Under the furlough system, the men are allowed to maintain their day jobs to pay restitution to their victims or support their families. They must report back to the facility after work, and many of them commute using the light rail station across the street.
But times are changing for this neighborhood, with hundreds of new homes built in the last few years, and hundreds more in the pipeline. And some residents say the furlough program's inmates are unwanted neighbors — particularly when it comes to sharing the light rail station.
"Sometimes it's just me, me and a bunch of guys," said one woman, a nearby resident and engineer who until recently used the station in the early morning to get to her job in Sunnyvale. (The Voice is withholding her name by her request.)
She said the Middlefield light rail station is mostly populated by inmates in the mornings, and that they engage in crude language and behavior, making it an intimidating place to wait for a train.
Recently, she said, she saw one of the men grab his crotch and gesture towards a young woman in her early 20s who was also waiting at the station. For both her and the young woman, she said, taking a bus suddenly seemed like a better alternative.
She said that when she finally did start taking a bus, the driver asked her, "Tired of riding with those jailbirds?"
The woman added that one detail bothers her in particular: Some of the inmates are registered sex offenders.
According to the Megan's Law Web site, which was established to track sex offenders, at least two residents of the work furlough program have been convicted of "lewd and lascivious acts" with children under 14 years of age.
On the chopping block
Whatever neighbors think of the program may soon become moot, as the county has put it on the chopping block this year in order to save $1 million annually. If the program is cut, the county says, most inmates will become eligible for house arrest, while some would go to a minimum security prison.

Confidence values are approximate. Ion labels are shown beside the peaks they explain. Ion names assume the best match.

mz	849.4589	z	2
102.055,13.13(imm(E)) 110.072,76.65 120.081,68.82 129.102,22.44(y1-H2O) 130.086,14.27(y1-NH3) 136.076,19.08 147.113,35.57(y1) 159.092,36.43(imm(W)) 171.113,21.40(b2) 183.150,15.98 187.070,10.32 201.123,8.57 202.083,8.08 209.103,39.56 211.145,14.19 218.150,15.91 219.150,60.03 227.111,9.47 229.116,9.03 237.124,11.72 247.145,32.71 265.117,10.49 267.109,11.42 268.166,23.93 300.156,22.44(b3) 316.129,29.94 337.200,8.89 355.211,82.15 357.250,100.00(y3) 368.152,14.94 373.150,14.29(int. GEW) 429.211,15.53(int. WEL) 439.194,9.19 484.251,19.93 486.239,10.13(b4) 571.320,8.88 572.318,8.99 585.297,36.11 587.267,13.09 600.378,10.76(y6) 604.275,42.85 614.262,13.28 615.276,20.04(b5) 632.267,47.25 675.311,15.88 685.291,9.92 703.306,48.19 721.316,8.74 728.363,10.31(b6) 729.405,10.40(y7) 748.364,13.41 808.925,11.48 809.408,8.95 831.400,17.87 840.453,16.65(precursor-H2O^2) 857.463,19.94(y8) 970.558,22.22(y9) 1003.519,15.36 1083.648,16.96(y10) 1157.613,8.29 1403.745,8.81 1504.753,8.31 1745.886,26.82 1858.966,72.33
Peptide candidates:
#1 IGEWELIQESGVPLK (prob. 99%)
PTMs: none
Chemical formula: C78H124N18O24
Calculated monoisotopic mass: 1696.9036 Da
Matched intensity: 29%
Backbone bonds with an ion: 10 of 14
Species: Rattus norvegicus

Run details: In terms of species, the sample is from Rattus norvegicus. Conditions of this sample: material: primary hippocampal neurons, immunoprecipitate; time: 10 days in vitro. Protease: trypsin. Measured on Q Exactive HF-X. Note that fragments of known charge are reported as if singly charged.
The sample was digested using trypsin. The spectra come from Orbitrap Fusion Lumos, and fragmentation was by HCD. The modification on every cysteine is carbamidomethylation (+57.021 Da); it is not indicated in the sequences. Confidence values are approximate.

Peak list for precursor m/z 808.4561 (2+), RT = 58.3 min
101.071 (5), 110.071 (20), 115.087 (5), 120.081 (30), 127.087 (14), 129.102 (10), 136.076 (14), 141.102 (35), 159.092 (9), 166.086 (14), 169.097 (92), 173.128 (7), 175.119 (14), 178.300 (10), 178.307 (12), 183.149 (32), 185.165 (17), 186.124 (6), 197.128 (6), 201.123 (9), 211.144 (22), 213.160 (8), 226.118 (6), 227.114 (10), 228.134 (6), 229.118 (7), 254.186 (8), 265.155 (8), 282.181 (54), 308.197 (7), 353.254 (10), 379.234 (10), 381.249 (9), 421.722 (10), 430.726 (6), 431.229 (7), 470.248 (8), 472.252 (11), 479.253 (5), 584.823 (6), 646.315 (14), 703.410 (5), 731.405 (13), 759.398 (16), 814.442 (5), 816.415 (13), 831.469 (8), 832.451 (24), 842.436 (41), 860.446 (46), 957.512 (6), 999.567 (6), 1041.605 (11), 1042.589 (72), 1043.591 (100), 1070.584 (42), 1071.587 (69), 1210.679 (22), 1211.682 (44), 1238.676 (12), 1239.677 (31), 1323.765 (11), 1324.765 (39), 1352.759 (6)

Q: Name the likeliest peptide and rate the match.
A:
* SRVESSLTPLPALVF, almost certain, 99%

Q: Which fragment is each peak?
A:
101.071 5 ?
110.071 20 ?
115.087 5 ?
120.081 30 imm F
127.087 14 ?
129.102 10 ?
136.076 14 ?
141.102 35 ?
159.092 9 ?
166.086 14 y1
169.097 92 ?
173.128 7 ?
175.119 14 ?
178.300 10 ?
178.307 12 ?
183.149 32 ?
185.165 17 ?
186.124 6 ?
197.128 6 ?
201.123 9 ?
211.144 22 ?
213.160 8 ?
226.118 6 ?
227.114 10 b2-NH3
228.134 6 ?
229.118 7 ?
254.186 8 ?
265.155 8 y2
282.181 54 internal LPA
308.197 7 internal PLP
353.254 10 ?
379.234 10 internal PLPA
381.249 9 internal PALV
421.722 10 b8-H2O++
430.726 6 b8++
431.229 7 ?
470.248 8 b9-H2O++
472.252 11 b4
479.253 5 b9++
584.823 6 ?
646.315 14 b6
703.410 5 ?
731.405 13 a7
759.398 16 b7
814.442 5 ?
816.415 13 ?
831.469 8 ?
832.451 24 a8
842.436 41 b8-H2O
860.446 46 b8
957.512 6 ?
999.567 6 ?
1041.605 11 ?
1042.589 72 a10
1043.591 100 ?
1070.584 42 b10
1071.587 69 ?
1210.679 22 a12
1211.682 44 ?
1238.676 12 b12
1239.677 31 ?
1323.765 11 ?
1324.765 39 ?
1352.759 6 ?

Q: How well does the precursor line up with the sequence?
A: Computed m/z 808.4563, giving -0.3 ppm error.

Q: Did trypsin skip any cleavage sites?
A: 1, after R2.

But Supervisor Liz Kniss has said she is committed to keeping the program in operation.
"The center provides a very unique kind of opportunity" for rehabilitation, Kniss told the Voice last month. "I will fight for it again."
Meanwhile, it is up to Santa Clara County officials to make sure the program's inmates are not a problem for local residents, said Delores Nnam, spokesperson for the county probation department. Nnam said inmates would likely be advised that complaints about their behavior could affect their sentences.
"We would definitely respond to that kind of a complaint," she said. "We would re-advise them of their responsibility to the community. They would definitely be admonished, if nothing else."
Nnam confirmed that there are at least two sex offenders at the site, and that one of them was convicted of "sexual battery involving a restrained person."
She said it's up to the judges whether sex offenders can reside there, depending on how violent their offense is. Helping them stay employed means they can pay restitution to their victims.
She also noted that there is a camera on the rear of the building facing the light rail station. It was not confirmed how well the camera records activity at the station.
The former station user said she was aware of the camera, and that she tried all different ways to approach the problem, including contacting the county. But she said she received no response.
"I do not think it is fair that [women] have to go to such extremes to get to and from work safely," she said, adding that her college-aged daughter, who often visits a friend in Sunnyvale, also avoids the station.
Despite all that, she acknowledged mixed feelings about closing the center.
"I'm kind of torn," she said. "I do have compassion for people who have made mistakes, but I'm also a parent and a woman, so my concerns are that there are guys in there — child molesters, guys who do crimes against women."
Anyone reporting problems with the work furlough center can call Delores Nnam of the county probation department at (408) 468-1658.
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